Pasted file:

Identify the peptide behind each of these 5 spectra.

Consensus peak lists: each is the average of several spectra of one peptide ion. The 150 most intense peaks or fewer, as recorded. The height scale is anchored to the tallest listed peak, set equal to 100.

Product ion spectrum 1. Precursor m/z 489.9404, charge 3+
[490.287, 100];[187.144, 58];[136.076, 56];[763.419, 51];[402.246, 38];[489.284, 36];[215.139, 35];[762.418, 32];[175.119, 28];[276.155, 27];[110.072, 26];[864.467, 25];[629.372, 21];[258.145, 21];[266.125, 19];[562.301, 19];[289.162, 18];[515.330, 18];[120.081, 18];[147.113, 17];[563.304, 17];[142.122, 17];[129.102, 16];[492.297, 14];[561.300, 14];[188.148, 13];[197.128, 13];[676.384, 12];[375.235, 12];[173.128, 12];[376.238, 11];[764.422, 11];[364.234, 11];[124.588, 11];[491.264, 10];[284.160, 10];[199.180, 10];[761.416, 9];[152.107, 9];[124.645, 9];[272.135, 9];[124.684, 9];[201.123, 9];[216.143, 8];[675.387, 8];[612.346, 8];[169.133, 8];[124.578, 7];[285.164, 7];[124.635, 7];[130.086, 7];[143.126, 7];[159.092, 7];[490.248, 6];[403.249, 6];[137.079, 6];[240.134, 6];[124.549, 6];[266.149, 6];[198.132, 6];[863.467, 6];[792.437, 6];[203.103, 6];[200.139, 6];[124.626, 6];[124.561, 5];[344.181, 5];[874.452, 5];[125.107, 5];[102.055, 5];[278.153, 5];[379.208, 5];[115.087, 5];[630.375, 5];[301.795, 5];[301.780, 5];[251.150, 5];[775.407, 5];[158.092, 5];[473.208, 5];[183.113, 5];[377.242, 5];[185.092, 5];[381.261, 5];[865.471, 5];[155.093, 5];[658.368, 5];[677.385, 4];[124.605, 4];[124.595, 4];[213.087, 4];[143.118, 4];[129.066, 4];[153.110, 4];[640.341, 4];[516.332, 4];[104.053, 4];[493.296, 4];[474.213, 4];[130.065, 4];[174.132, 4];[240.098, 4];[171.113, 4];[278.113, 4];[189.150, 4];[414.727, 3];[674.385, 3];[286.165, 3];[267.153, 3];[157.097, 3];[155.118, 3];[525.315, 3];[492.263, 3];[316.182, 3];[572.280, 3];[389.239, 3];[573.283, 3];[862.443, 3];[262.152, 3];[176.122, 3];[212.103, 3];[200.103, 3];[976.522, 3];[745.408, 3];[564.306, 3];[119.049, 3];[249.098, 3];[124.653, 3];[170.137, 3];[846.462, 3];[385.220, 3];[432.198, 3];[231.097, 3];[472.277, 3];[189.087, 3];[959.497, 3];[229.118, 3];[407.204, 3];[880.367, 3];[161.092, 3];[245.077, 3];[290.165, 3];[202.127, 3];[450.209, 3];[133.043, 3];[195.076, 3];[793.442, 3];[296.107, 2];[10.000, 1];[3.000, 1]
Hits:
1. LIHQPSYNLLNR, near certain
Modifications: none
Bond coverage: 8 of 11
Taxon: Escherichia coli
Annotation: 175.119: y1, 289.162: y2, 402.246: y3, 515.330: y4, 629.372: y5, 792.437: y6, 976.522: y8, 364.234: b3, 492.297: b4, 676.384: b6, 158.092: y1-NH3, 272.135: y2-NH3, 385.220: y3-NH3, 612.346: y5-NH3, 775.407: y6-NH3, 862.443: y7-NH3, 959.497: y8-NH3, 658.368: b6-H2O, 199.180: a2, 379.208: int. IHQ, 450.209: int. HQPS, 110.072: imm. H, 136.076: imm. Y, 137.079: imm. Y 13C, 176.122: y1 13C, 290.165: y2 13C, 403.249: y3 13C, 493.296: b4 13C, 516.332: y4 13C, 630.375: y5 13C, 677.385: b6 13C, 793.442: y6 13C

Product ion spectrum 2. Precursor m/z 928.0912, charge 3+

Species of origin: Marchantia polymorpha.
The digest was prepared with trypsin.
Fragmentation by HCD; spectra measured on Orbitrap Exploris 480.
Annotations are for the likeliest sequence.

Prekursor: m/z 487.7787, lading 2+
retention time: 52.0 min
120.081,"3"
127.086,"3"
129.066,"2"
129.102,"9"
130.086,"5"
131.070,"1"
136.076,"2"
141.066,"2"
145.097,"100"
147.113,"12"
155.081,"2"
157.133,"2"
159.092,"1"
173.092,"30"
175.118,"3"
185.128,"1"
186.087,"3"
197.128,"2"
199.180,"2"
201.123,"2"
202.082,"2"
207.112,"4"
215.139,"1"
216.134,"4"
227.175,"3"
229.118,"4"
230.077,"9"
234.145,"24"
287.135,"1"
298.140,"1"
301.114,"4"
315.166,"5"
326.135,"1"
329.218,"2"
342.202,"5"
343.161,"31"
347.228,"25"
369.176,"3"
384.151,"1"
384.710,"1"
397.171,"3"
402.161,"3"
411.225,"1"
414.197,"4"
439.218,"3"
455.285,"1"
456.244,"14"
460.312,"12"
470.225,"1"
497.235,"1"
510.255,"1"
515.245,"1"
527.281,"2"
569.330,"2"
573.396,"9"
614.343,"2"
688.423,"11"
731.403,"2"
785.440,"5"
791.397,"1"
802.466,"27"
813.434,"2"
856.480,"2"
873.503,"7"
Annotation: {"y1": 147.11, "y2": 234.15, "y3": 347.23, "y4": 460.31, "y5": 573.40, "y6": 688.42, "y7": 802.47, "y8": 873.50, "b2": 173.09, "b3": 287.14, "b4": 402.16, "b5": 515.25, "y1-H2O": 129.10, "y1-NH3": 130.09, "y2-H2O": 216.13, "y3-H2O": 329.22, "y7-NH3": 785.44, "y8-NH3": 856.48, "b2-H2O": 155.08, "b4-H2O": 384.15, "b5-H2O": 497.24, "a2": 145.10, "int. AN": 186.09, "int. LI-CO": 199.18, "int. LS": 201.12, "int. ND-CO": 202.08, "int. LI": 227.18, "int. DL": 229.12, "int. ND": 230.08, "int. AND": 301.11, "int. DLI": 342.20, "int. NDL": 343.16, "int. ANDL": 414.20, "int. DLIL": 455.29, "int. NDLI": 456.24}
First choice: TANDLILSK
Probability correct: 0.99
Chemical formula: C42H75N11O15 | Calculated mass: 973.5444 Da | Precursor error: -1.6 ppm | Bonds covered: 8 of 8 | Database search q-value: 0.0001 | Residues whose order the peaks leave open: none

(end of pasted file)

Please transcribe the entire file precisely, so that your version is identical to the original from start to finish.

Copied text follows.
Identify the peptide behind each of these 5 spectra.

Consensus peak lists: each is the average of several spectra of one peptide ion. The 150 most intense peaks or fewer, as recorded. The height scale is anchored to the tallest listed peak, set equal to 100.

Product ion spectrum 1. Precursor m/z 489.9404, charge 3+
[490.287, 100];[187.144, 58];[136.076, 56];[763.419, 51];[402.246, 38];[489.284, 36];[215.139, 35];[762.418, 32];[175.119, 28];[276.155, 27];[110.072, 26];[864.467, 25];[629.372, 21];[258.145, 21];[266.125, 19];[562.301, 19];[289.162, 18];[515.330, 18];[120.081, 18];[147.113, 17];[563.304, 17];[142.122, 17];[129.102, 16];[492.297, 14];[561.300, 14];[188.148, 13];[197.128, 13];[676.384, 12];[375.235, 12];[173.128, 12];[376.238, 11];[764.422, 11];[364.234, 11];[124.588, 11];[491.264, 10];[284.160, 10];[199.180, 10];[761.416, 9];[152.107, 9];[124.645, 9];[272.135, 9];[124.684, 9];[201.123, 9];[216.143, 8];[675.387, 8];[612.346, 8];[169.133, 8];[124.578, 7];[285.164, 7];[124.635, 7];[130.086, 7];[143.126, 7];[159.092, 7];[490.248, 6];[403.249, 6];[137.079, 6];[240.134, 6];[124.549, 6];[266.149, 6];[198.132, 6];[863.467, 6];[792.437, 6];[203.103, 6];[200.139, 6];[124.626, 6];[124.561, 5];[344.181, 5];[874.452, 5];[125.107, 5];[102.055, 5];[278.153, 5];[379.208, 5];[115.087, 5];[630.375, 5];[301.795, 5];[301.780, 5];[251.150, 5];[775.407, 5];[158.092, 5];[473.208, 5];[183.113, 5];[377.242, 5];[185.092, 5];[381.261, 5];[865.471, 5];[155.093, 5];[658.368, 5];[677.385, 4];[124.605, 4];[124.595, 4];[213.087, 4];[143.118, 4];[129.066, 4];[153.110, 4];[640.341, 4];[516.332, 4];[104.053, 4];[493.296, 4];[474.213, 4];[130.065, 4];[174.132, 4];[240.098, 4];[171.113, 4];[278.113, 4];[189.150, 4];[414.727, 3];[674.385, 3];[286.165, 3];[267.153, 3];[157.097, 3];[155.118, 3];[525.315, 3];[492.263, 3];[316.182, 3];[572.280, 3];[389.239, 3];[573.283, 3];[862.443, 3];[262.152, 3];[176.122, 3];[212.103, 3];[200.103, 3];[976.522, 3];[745.408, 3];[564.306, 3];[119.049, 3];[249.098, 3];[124.653, 3];[170.137, 3];[846.462, 3];[385.220, 3];[432.198, 3];[231.097, 3];[472.277, 3];[189.087, 3];[959.497, 3];[229.118, 3];[407.204, 3];[880.367, 3];[161.092, 3];[245.077, 3];[290.165, 3];[202.127, 3];[450.209, 3];[133.043, 3];[195.076, 3];[793.442, 3];[296.107, 2];[10.000, 1];[3.000, 1]
Hits:
1. LIHQPSYNLLNR, near certain
Modifications: none
Bond coverage: 8 of 11
Taxon: Escherichia coli
Annotation: 175.119: y1, 289.162: y2, 402.246: y3, 515.330: y4, 629.372: y5, 792.437: y6, 976.522: y8, 364.234: b3, 492.297: b4, 676.384: b6, 158.092: y1-NH3, 272.135: y2-NH3, 385.220: y3-NH3, 612.346: y5-NH3, 775.407: y6-NH3, 862.443: y7-NH3, 959.497: y8-NH3, 658.368: b6-H2O, 199.180: a2, 379.208: int. IHQ, 450.209: int. HQPS, 110.072: imm. H, 136.076: imm. Y, 137.079: imm. Y 13C, 176.122: y1 13C, 290.165: y2 13C, 403.249: y3 13C, 493.296: b4 13C, 516.332: y4 13C, 630.375: y5 13C, 677.385: b6 13C, 793.442: y6 13C

Product ion spectrum 2. Precursor m/z 928.0912, charge 3+

Species of origin: Marchantia polymorpha.
The digest was prepared with trypsin.
Fragmentation by HCD; spectra measured on Orbitrap Exploris 480.
Annotations are for the likeliest sequence.

Prekursor: m/z 487.7787, lading 2+
retention time: 52.0 min
120.081,"3"
127.086,"3"
129.066,"2"
129.102,"9"
130.086,"5"
131.070,"1"
136.076,"2"
141.066,"2"
145.097,"100"
147.113,"12"
155.081,"2"
157.133,"2"
159.092,"1"
173.092,"30"
175.118,"3"
185.128,"1"
186.087,"3"
197.128,"2"
199.180,"2"
201.123,"2"
202.082,"2"
207.112,"4"
215.139,"1"
216.134,"4"
227.175,"3"
229.118,"4"
230.077,"9"
234.145,"24"
287.135,"1"
298.140,"1"
301.114,"4"
315.166,"5"
326.135,"1"
329.218,"2"
342.202,"5"
343.161,"31"
347.228,"25"
369.176,"3"
384.151,"1"
384.710,"1"
397.171,"3"
402.161,"3"
411.225,"1"
414.197,"4"
439.218,"3"
455.285,"1"
456.244,"14"
460.312,"12"
470.225,"1"
497.235,"1"
510.255,"1"
515.245,"1"
527.281,"2"
569.330,"2"
573.396,"9"
614.343,"2"
688.423,"11"
731.403,"2"
785.440,"5"
791.397,"1"
802.466,"27"
813.434,"2"
856.480,"2"
873.503,"7"
Annotation: {"y1": 147.11, "y2": 234.15, "y3": 347.23, "y4": 460.31, "y5": 573.40, "y6": 688.42, "y7": 802.47, "y8": 873.50, "b2": 173.09, "b3": 287.14, "b4": 402.16, "b5": 515.25, "y1-H2O": 129.10, "y1-NH3": 130.09, "y2-H2O": 216.13, "y3-H2O": 329.22, "y7-NH3": 785.44, "y8-NH3": 856.48, "b2-H2O": 155.08, "b4-H2O": 384.15, "b5-H2O": 497.24, "a2": 145.10, "int. AN": 186.09, "int. LI-CO": 199.18, "int. LS": 201.12, "int. ND-CO": 202.08, "int. LI": 227.18, "int. DL": 229.12, "int. ND": 230.08, "int. AND": 301.11, "int. DLI": 342.20, "int. NDL": 343.16, "int. ANDL": 414.20, "int. DLIL": 455.29, "int. NDLI": 456.24}
First choice: TANDLILSK
Probability correct: 0.99
Chemical formula: C42H75N11O15 | Calculated mass: 973.5444 Da | Precursor error: -1.6 ppm | Bonds covered: 8 of 8 | Database search q-value: 0.0001 | Residues whose order the peaks leave open: none